I do. The irrepressible (not that you’d want to) Debra Hamel is running another Buy A Friend A Book Week. Across the blogosphere, word geeks are a-chatter and readers are carefully selecting books to send their friends. I’ve considered running a counter promotion called ‘Buy An Enemy A Book Week’ but there are only so many copies of Life of Pi.
Win a copy of my book!
To celebrate BAFAB Week, I’m giving away one signed copy of my science fiction novel, Déjà Vu. To win it, all you have to do is add a comment to this post. You can provide a reason that illustrates how deserving you are, if you want, but your entry will be judged solely on your use of the word ‘beard’.
Writers don’t seem to have beards any more. Sure, you’ve got your Hemmingways, Kings, and, well…various others, but it is no exaggeration to say they’re sadly lacking from the writing population at large. I used to work in a psychology department, and we had an impressive number of beards. I would venture that the beardless men were somewhat frowned upon. Anyway, in preparation for my winter hibernation, a certain amount of hairiness has seized my chin and gripped my jowls. (See pictorial evidence below.)
There’s always a debate when one grows a beard. To what extent will it repel the ladies? Well, since I’m spoken for, I don’t need to worry about that. Will it itch? Perhaps. Will its insulating properties cause my brain to overheat during light exercise? Certainly. So I was vacillating about whether to shave it off. Last night, however, the girlfriend and I took receipt of two friends who have arrived from Germany, and one of them asked me about this unholy fur on my face, using the German for beard, ‘Bart’. Ah-hah! I thought. There is clearly an etymological connection between ‘beard’ and ‘bard’. I’ll keep the beard!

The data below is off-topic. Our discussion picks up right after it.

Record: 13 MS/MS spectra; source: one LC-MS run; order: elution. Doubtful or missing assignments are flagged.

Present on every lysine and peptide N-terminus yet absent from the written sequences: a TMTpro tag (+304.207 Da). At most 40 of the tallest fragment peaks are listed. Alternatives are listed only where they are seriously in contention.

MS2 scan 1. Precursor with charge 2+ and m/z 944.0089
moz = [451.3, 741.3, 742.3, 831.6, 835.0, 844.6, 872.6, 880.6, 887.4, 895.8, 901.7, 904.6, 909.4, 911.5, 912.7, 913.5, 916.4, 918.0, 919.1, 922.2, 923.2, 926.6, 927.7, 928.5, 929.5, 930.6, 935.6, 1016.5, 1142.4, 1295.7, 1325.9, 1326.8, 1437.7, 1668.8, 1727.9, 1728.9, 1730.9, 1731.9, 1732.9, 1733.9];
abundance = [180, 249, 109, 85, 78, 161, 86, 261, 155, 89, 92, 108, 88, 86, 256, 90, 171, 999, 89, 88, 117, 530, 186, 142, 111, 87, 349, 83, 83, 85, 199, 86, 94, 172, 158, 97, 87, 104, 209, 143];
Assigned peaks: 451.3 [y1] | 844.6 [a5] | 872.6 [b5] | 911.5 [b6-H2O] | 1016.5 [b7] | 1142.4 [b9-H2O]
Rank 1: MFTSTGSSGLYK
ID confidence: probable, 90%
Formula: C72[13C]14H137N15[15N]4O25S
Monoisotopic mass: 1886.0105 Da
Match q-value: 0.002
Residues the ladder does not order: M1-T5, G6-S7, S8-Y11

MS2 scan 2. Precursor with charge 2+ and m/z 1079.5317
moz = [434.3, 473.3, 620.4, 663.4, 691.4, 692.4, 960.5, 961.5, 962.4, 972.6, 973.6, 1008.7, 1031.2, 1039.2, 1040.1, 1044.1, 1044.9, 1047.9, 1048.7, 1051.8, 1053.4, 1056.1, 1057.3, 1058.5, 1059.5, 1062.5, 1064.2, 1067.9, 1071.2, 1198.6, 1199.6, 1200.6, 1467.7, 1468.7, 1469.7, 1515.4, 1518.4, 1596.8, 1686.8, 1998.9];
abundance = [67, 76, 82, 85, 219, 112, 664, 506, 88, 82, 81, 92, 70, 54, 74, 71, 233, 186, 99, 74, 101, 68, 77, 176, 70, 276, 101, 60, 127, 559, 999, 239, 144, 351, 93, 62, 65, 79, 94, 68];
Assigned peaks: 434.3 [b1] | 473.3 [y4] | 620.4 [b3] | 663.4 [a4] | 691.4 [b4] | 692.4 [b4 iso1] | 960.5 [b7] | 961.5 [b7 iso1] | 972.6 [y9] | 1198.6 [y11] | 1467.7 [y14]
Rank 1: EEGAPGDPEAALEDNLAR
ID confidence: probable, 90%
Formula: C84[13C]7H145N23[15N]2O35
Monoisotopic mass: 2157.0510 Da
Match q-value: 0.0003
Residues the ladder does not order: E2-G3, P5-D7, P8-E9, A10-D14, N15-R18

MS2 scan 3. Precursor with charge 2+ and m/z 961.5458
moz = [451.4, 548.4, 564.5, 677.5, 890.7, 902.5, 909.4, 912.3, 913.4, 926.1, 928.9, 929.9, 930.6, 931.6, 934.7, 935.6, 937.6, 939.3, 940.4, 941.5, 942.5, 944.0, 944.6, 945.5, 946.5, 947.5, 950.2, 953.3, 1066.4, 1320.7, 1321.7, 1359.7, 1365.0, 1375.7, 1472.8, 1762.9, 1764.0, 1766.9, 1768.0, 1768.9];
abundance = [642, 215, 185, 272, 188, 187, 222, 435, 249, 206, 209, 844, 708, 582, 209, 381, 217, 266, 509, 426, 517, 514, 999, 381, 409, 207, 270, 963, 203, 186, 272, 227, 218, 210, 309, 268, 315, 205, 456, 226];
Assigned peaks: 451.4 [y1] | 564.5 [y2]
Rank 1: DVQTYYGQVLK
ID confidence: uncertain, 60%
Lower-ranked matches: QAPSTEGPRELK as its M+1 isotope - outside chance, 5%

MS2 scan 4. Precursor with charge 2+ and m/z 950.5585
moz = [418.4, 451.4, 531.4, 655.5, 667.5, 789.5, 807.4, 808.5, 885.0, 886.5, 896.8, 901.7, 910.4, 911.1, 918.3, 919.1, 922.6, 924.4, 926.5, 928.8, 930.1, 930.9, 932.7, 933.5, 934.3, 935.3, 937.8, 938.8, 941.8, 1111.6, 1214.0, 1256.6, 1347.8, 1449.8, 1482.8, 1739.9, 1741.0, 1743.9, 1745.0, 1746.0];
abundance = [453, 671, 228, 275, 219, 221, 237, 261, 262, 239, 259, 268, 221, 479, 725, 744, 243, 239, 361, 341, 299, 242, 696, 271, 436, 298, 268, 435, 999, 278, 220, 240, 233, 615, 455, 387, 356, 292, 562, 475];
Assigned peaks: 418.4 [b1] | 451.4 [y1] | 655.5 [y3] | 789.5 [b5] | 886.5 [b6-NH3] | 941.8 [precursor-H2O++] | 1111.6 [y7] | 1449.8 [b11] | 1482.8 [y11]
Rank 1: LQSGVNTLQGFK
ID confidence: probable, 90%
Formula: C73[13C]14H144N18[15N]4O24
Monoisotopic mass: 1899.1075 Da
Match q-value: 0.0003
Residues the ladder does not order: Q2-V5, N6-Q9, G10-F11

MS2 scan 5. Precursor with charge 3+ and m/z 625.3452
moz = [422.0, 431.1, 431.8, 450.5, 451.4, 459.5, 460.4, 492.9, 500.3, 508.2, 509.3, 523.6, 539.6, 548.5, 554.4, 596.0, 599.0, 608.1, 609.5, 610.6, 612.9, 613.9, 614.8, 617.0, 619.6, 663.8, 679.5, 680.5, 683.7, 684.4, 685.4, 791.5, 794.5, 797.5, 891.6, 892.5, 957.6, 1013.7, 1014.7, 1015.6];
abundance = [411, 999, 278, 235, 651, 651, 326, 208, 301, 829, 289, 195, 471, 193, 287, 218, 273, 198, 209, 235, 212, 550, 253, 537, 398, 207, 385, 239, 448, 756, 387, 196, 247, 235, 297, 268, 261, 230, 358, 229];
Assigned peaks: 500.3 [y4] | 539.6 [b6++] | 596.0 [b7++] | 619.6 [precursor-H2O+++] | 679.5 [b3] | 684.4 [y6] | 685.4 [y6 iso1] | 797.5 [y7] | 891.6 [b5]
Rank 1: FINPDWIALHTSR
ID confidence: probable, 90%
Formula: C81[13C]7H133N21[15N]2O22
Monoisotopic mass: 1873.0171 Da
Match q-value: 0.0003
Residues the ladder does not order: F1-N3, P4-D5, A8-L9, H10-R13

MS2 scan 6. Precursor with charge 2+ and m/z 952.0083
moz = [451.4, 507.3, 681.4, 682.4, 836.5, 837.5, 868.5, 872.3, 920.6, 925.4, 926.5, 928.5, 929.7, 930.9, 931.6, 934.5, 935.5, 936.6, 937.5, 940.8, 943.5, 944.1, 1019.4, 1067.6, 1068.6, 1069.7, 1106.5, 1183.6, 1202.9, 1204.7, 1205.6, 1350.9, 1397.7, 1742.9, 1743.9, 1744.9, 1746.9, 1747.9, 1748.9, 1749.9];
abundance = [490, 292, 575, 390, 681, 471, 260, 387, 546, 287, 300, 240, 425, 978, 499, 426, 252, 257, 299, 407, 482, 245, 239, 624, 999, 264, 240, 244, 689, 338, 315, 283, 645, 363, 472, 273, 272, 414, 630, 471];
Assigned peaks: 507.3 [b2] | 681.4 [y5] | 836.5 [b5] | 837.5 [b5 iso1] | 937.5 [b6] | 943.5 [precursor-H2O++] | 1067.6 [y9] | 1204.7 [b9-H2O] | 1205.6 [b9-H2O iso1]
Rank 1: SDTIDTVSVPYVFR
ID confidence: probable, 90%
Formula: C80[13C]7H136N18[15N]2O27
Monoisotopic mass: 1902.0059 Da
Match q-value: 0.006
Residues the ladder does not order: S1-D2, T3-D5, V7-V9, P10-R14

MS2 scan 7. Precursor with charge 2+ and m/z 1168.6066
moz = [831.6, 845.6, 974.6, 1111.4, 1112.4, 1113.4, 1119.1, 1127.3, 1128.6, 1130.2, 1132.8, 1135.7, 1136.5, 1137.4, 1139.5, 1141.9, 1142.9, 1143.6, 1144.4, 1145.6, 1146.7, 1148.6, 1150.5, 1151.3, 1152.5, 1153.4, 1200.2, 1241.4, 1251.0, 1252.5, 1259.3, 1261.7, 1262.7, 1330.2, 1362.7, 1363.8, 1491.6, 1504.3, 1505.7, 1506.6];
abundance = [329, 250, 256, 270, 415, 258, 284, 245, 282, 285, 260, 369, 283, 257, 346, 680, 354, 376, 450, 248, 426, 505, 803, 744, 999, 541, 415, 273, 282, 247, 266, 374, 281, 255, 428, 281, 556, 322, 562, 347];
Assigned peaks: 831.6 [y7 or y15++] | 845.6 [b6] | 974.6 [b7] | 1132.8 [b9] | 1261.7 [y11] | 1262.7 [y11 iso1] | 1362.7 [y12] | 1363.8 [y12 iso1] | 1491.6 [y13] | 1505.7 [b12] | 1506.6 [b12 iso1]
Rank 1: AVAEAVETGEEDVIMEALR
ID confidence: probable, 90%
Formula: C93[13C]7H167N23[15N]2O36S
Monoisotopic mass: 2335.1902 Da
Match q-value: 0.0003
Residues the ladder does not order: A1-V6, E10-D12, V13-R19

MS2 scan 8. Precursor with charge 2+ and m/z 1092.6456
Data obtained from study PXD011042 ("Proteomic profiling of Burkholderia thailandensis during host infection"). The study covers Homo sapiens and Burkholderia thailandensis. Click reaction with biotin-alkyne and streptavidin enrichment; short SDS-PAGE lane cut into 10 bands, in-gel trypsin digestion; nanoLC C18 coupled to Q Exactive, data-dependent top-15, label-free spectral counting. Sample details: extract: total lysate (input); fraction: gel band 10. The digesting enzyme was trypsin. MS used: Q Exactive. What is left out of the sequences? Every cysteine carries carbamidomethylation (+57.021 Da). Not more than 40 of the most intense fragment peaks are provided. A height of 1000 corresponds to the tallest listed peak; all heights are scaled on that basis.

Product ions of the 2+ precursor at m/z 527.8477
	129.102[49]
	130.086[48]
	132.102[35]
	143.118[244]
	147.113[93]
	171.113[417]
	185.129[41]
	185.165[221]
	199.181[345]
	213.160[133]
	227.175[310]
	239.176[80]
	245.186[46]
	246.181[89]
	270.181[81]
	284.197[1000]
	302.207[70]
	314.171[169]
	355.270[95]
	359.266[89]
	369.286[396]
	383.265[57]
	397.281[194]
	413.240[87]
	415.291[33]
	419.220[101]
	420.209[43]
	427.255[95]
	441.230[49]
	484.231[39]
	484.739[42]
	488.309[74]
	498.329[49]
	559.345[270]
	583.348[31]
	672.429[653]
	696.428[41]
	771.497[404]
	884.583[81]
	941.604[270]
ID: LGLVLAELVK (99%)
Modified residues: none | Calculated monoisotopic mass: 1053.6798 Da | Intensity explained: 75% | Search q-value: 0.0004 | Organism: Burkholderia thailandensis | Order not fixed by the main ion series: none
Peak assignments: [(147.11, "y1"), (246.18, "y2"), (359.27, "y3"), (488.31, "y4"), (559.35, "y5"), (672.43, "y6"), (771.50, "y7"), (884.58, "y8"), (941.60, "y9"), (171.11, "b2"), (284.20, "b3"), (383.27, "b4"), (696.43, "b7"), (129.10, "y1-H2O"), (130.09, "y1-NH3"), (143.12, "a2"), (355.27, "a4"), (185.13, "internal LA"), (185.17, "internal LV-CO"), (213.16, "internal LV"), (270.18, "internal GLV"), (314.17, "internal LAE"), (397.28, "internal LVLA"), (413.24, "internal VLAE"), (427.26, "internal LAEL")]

During a quick visit to the OED, which confirmed that my initial intuition about the connection was quite, quite wrong, I came across a number of phrases under the entry for ‘beard’ that I feel duty-bound to share with you, dear reader.
Phrase Meaning in spite of or maugre any one’s beard in defiance of or direct opposition to his purpose to be, meet, or run in any one’s beard to oppose him openly and resolutely, to BEARD. to take by the beard to attack resolutely to make a man’s beard (lit.) to dress his beard, (fig.) to outwit or delude him to make a man’s beard without a razor (in later sense) to behead him to put something against a man’s beard to taunt him with it to one’s beard to one’s face, openly
Examples of usage: “Can you believe the Prime Minister of Great Britain would stoop so low as to take Mr Hussein by the beard? It comes as little surprise, perhaps, given the latter’s constant bearding and the frankly canine persistence that drives him to shove his weapons of mass destruction in Mr Blair’s beard, and, famously, other beards. One would hardly be surprised if our illustrious premier took Mr Hussein’s beard without a razor. The whole situation beggars my beard.”
So! Think up your own expression that involves the word ‘beard’ and post a comment below! The best will get a copy of my book.